# Hierarchical Clustering

Hasn’t specifying the number of clusters in KNN and K-mediods been a pain, no worries because now we have Hierarchical clustering to save us from the mess. Another added advantage for this is ability to visualize the construction of clusters diagrammatically.

Let us first introduce tree based representation Dendograms which make things beautiful for Hierarchical clustering.

1. Conclusions about the proximity of two observations should not be implied by their relationship on the horizontal axis nor by the vertical connections. Rather, the height of the branch between an observation and the clusters of observations below them indicate the distance between the observation and that cluster it is joined to. For example, consider observation 9 & 2 in figure below. They appear close on the dendrogram (right) but, in fact, their closeness on the dendrogram imply they are approximately the same distance measure from the cluster that they are fused to (observations 5, 7, & 8). It by no means implies that observation 9 & 2 are close to one another.

2. To obtain number of clusters at end, we draw a horizontal axis through y axis. The height of the cut to the dendrogram controls the number of clusters obtained. The best choice of the no. of clusters is the no. of vertical lines in the dendrogram cut by a horizontal line that can transverse the maximum distance vertically without intersecting a cluster(node).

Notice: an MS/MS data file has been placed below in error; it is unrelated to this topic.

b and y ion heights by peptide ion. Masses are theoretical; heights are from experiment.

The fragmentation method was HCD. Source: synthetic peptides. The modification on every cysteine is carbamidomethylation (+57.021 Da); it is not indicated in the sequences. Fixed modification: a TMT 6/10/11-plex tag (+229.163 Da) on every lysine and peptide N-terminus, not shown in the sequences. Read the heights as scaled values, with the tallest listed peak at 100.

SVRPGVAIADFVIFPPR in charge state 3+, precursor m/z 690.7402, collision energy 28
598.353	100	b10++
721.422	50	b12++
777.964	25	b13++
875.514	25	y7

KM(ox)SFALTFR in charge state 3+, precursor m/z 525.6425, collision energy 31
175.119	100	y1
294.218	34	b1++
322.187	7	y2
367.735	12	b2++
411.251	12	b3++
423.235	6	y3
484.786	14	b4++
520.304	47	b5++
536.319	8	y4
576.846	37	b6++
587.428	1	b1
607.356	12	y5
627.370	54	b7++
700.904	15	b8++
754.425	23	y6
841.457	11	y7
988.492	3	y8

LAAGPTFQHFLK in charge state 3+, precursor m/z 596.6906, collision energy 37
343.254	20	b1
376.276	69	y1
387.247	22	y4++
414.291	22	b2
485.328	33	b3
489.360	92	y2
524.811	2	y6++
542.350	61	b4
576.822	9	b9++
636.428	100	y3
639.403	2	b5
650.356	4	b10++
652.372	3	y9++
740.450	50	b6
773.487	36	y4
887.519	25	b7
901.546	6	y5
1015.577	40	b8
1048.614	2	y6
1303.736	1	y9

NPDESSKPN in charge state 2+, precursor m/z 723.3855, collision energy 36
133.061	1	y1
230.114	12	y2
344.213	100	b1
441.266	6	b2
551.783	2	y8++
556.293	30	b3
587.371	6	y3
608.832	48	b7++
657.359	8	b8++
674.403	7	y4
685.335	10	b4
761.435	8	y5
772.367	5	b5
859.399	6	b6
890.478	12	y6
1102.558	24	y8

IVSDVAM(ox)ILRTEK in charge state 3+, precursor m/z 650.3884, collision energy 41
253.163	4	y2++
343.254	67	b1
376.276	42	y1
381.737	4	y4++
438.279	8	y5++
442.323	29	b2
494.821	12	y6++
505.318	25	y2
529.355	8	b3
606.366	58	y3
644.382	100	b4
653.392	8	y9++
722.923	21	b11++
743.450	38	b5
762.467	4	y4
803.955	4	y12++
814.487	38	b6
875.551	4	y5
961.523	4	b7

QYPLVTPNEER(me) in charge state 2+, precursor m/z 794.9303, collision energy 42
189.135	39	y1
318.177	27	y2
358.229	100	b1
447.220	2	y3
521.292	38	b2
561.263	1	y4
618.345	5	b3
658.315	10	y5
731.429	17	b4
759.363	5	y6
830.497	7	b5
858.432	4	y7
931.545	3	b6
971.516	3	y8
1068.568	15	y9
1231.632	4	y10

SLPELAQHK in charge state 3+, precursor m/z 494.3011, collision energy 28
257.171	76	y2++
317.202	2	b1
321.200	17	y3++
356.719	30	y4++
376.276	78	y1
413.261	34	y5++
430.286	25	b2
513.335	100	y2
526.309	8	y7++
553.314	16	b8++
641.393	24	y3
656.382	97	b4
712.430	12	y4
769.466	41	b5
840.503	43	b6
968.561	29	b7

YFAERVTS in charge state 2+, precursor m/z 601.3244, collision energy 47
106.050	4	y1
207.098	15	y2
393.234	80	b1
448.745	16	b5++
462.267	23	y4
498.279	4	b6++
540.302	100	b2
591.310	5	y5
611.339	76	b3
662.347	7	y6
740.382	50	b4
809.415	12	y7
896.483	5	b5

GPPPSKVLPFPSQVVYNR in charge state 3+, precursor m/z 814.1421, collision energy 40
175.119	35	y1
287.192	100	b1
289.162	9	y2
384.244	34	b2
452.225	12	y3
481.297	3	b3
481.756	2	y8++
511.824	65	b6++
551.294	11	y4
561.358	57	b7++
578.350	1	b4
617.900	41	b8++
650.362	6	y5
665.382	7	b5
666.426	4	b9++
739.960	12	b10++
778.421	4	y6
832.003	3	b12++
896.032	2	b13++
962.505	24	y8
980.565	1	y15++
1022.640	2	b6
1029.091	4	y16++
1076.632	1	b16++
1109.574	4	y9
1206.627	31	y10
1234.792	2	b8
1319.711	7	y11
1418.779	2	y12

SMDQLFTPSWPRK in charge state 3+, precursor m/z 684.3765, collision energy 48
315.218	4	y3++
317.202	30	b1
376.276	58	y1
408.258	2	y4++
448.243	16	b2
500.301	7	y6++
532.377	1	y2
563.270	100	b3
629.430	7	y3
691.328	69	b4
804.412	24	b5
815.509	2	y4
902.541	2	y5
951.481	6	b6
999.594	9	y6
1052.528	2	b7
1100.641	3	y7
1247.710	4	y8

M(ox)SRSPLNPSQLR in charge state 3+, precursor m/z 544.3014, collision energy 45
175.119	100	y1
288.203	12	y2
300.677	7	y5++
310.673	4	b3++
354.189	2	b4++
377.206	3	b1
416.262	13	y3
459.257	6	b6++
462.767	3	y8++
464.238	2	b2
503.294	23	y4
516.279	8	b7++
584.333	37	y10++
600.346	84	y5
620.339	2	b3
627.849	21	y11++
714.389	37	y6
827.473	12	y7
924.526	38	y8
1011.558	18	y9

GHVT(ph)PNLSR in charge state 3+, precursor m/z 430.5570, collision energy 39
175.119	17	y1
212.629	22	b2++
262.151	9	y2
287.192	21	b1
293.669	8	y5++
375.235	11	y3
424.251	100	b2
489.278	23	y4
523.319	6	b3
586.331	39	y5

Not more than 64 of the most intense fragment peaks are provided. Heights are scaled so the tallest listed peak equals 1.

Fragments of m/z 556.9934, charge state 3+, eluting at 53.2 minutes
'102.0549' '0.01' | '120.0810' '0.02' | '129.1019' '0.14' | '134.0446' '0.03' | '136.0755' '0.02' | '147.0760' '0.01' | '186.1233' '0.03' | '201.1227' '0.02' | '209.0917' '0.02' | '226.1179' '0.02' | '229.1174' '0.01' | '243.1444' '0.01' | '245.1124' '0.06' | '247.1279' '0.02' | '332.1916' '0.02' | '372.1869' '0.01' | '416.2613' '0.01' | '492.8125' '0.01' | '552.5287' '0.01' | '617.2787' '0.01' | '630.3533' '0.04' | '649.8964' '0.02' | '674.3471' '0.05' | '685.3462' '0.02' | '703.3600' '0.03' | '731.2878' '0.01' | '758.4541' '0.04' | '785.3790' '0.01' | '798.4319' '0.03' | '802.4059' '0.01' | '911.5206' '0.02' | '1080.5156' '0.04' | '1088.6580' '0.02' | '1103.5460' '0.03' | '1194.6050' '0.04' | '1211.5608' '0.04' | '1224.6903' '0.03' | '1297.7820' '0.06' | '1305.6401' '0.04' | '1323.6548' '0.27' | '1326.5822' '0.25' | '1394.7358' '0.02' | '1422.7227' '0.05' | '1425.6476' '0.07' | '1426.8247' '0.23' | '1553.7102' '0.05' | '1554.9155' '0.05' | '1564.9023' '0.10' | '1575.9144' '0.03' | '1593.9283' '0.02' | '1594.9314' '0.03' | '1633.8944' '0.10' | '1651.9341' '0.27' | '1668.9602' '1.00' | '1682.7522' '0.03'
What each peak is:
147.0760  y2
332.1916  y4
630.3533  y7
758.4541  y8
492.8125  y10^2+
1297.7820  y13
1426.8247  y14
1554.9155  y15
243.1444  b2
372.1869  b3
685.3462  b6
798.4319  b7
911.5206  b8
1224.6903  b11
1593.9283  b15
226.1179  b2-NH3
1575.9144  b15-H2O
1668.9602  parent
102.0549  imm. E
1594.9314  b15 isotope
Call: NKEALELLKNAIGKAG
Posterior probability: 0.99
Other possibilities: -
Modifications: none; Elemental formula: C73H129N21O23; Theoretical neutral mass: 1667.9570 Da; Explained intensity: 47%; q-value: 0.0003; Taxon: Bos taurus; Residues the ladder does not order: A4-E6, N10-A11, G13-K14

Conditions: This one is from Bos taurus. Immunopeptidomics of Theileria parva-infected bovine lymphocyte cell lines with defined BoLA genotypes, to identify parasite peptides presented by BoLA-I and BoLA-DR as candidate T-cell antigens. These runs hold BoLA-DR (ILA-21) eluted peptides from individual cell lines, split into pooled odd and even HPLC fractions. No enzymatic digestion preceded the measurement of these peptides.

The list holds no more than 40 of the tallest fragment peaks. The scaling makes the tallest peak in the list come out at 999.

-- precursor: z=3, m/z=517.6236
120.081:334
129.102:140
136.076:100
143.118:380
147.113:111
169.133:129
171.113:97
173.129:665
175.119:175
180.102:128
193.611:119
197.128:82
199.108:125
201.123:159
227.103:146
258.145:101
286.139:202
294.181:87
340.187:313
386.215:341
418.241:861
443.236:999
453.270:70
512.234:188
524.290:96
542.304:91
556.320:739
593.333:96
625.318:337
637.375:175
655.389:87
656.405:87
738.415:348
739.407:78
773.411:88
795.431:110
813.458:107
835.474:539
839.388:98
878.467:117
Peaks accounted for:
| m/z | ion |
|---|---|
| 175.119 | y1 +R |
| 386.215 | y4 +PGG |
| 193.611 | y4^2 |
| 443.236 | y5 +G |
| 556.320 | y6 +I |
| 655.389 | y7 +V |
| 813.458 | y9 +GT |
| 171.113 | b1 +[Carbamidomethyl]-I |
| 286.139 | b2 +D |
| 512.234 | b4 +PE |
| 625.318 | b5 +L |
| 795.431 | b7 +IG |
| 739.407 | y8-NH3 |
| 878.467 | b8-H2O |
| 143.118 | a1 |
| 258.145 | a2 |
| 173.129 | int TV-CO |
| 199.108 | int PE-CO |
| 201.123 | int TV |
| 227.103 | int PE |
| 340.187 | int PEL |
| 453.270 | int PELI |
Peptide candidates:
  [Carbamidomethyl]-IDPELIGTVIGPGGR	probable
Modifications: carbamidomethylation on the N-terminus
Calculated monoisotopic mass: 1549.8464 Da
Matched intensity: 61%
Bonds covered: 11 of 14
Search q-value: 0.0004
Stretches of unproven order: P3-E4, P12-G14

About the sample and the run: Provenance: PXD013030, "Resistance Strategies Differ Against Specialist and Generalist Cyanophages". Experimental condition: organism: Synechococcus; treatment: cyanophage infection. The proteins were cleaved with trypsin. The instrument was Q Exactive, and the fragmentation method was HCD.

In the below example, the best choice of no. of clusters will be 4 as the red horizontal line in the dendrogram below covers maximum vertical distance AB.

3. And cherry on the cake, you can get correlation(“Baker” or “Cophenetic” correlation matrix) between different dendograms(different may be due to linkage method) of same data.

Hierarchical clustering can be divided into two main types:

1. Agglomerative clustering: AGNES (AGglomerative NESting) works in a bottom-up manner. That is, each observation is initially considered as a single-element cluster (leaf). At each step of the algorithm, the two clusters that are the most similar(closer) are combined into a new bigger cluster (nodes). This procedure is iterated until all points are a member of just one single big cluster (root). The result is a tree which can be displayed using a dendrogram.

Note that agglomerative clustering is good at identifying small clusters. Divisive hierarchical clustering, on the other hand, is better at identifying large clusters.

Similar to k-means, we measure the (dis)similarity of observations using distance measures (e.g., Euclidean distance, Manhattan distance, etc.); the Euclidean distance is most commonly the default. However, a fundamental question in hierarchical clustering is: How do we measure the dissimilarity between two clusters of observations? A number of different cluster agglomeration methods (i.e., linkage methods) have been developed to answer this question. The most common methods are:

• Maximum or complete linkage clustering: Computes all pairwise dissimilarities between the elements in cluster 1 and the elements in cluster 2, and considers the largest value of these dissimilarities as the distance between the two clusters. It tends to produce more compact clusters.

Complete linkage and Ward’s method are often preferred for AGNES clustering and mean or average linkage clustering method for DIANA.

Checkout different dendograms for each Linkage method

Points to Note

1. Don’t forget to standardize variables if you want to avoid blunders.

Resources:

Problem Solver, Data Science, Actuarial Science, Knowledge Sharer, Hardcore Googler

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